Despite using Portuguese every day, the fact is, it’s just that, everyday Portuguese. There’s nothing inherently special about the words I usually use since I use it with my girlfriend at home and on the street when I buy something. It’s not like I discuss the essence of Taoism or theoretical physics, so that means I fall into the trap of limiting my vocabulary.
One good way to avoid this is obviously to read, and lately that’s just what I’ve started to do again, after a long hiatus.
So, what does one do when coming across those (hopefully rare) uncommon words?
Is it better to try to get the gist of them by relying on context? Is it best to underline or highlight the words for later look-up? The seemingly best answer for me is to jot them down in a notebook, next to their respective meanings, for later perusal. Then again, how many times will you pick back up that notebook? How many times will you remember to write down new words?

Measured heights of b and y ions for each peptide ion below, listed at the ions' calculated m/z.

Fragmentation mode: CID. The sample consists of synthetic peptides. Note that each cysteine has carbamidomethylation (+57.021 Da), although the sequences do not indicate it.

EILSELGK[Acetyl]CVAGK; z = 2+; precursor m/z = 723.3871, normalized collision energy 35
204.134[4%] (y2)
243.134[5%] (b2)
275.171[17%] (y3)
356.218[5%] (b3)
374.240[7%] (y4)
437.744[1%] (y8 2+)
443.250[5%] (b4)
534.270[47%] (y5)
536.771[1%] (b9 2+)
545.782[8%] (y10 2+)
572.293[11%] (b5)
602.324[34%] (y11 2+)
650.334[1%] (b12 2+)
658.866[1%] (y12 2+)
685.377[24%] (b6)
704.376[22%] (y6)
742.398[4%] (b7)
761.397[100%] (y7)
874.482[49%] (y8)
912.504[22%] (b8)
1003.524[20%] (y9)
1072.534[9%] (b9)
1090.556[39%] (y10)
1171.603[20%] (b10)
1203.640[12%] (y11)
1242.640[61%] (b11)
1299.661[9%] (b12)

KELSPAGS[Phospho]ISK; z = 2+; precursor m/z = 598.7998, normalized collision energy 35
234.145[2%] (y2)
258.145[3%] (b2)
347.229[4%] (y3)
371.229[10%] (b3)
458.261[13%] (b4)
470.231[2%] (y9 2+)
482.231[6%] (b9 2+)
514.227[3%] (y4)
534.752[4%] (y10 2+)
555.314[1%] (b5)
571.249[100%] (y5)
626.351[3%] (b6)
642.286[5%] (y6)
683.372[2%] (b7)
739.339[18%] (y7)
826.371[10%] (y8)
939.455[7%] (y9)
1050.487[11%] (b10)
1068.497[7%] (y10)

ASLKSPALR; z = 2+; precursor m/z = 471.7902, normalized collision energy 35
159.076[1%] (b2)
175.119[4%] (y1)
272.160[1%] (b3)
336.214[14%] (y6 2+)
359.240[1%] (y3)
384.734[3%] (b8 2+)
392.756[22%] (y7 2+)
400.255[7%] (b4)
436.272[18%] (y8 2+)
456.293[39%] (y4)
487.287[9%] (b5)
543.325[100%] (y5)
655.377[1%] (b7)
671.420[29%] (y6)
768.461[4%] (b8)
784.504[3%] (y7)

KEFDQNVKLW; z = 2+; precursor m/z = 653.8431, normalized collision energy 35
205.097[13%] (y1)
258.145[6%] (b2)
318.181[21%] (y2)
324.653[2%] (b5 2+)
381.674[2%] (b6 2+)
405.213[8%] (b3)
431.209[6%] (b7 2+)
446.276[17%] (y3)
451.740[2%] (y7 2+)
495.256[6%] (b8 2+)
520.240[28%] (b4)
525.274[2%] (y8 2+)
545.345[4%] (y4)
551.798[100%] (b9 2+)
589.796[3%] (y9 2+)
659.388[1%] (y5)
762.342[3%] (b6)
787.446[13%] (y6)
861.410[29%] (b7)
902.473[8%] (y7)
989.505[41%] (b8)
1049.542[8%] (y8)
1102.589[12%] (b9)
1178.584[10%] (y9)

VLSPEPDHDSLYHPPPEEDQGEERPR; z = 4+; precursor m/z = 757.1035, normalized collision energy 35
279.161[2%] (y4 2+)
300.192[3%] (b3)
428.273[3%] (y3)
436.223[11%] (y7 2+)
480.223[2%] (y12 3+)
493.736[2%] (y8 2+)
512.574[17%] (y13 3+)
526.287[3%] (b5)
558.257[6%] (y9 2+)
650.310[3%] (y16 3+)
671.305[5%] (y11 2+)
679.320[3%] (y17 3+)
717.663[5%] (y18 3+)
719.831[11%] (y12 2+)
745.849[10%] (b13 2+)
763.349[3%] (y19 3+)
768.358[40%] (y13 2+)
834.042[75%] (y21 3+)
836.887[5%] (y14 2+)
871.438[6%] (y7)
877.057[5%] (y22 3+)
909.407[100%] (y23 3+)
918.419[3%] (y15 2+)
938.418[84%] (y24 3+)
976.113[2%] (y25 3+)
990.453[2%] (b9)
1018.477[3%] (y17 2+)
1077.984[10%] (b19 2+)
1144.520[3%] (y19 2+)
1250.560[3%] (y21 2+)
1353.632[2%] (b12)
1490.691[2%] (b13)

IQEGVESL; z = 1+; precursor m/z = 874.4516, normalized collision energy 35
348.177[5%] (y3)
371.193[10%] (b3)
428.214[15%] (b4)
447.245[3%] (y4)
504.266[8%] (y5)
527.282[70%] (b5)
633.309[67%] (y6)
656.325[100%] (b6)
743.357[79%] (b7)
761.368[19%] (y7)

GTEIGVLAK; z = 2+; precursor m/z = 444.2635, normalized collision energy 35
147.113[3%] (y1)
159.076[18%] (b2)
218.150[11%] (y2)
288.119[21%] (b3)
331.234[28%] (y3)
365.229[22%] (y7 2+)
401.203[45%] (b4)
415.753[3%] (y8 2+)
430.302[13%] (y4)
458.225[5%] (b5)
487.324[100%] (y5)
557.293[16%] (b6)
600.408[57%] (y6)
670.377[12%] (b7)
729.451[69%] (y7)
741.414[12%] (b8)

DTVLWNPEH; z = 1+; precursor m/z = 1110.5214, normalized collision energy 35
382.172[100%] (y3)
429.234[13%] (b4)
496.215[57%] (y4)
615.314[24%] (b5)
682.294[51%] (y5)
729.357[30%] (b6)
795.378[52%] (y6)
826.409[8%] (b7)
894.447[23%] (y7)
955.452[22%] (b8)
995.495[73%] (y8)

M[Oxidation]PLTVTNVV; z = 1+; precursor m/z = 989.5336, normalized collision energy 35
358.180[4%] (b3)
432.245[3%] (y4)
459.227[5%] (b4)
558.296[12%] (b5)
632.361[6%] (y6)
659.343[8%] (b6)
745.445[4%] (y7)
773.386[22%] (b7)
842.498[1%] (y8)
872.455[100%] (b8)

A while ago I found a digital solution, one that is inevitably housed in a small device that sits most of the time in my pocket. It’s a free Portuguese-English dictionary app from iThinkdiff that I use on my phone.
What makes it special (I hope, although I’m not an expert in dictionary apps and what they offer) is the Bookmark List. Find a Portuguese word in the chapter you just started? Look it up and hit the plus sign to add it to the bookmarked words list. At any moment, feel free to look over that list and recall all the new words you’ve come across recently. With just a click, its meaning is revealed.
Being that I used to be that person who wrote new words down in a notebook, I’d rarely if ever look at them again, so the app I found has led me to increase my vocabulary even more. One caveat, though. From 10, or so, words I’ve recently added to the list, not all of them were commonly known to some Brazilians I informally surveyed. When learning new words in another language, it’s not always easy to know when you’ve reached that line between more complex common words and those words which are often too complex and therefore not known or used.
Don’t worry too much, though, because this is more of an issue if you’ve already reached fluency. To everyone else, I hope my little discovery can give you a leg up!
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